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Job Description for an Instrumentation Specialist

by Neil Kokemuller, studioD

An instrumentation specialist plays a support role in an organization that relies heavily on equipment, devices and tools for production or operations. Primary duties involve planning and design, installation, repair and maintenance of equipment. Many organizations, including school districts, government offices and private companies, use instrumentation specialists.

Design and Installation

In a new building or office, or in preparation of an update, an instrumentation specialist helps prepare plans for equipment and instruments. When the equipment arrives, the specialist oversees or helps install it. After installation, he tests and calibrates the devices to ensure they work and perform the tasks needed within the organization. Once everything's ready to go, the specialist lets a supervisor know that the equipment's operational.

Maintenance and Repair

A primary ongoing role of the specialist is to monitor, test, clean and repair equipment and tools to ensure ongoing operations or production capabilities. In a manufacturing plant, for instance, continuously working machines are vital to meeting project demands. In some organizations, the specialist routinely tests and cleans equipment. The specialist handles basic maintenance, makes fixes and calibrates tools. If more extensive repairs are necessary, he coordinates with external providers.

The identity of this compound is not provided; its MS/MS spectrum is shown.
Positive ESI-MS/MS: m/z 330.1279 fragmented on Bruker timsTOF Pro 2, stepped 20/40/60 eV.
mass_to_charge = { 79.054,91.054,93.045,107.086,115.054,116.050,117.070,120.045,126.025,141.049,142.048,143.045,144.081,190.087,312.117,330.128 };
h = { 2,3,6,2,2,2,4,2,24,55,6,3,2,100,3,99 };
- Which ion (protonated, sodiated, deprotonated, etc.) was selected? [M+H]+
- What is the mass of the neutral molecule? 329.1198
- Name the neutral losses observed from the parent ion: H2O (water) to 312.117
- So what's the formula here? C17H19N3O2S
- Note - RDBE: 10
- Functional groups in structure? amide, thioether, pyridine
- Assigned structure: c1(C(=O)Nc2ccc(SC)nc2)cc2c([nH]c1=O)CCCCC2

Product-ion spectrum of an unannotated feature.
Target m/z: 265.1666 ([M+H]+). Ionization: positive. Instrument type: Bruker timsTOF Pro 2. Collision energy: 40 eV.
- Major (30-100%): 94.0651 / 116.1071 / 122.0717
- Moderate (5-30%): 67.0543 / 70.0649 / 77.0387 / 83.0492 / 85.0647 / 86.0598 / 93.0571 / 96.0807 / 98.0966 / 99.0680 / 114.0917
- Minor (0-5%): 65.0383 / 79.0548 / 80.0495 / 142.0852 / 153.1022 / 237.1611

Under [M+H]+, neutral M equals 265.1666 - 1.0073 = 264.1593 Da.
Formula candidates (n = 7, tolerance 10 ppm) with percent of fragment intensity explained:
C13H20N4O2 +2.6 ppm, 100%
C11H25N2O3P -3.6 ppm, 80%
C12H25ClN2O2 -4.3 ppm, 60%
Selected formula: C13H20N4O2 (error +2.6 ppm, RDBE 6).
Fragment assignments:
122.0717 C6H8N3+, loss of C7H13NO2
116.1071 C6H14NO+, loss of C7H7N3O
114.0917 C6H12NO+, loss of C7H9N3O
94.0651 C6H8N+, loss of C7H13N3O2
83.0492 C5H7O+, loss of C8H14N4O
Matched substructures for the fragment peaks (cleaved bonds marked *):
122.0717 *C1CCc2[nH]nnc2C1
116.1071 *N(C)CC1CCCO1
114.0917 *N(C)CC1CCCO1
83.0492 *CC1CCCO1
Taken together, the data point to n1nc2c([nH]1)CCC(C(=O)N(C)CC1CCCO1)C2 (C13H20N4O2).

Leadership and Support

The instrumentation specialist often plays a leadership role as well as a support role. He supports the work of production workers or organizational employees who use the equipment he maintains. This role often involves regular meetings and interaction with company, office or department managers. The instrumentation specialist may also lead a staff of maintenance personnel who assist in the ongoing process of cleaning, monitoring and repairing equipment.

Background Requirements

Specific requirements for this job vary by industry and employer, but this position isn't entry-level. It requires a combination of educational and work experience background. You usually need at least an associate degree in electronics, instrumentation technology or a similar field. To gain this position, you also should have at least three to five years of technical experience related to the types of equipment you must maintain. Physical abilities, planning, organizing and leadership are all desired skills.

About the Author

Neil Kokemuller has been an active business, finance and education writer and content media website developer since 2007. He has been a college marketing professor since 2004. Kokemuller has additional professional experience in marketing, retail and small business. He holds a Master of Business Administration from Iowa State University.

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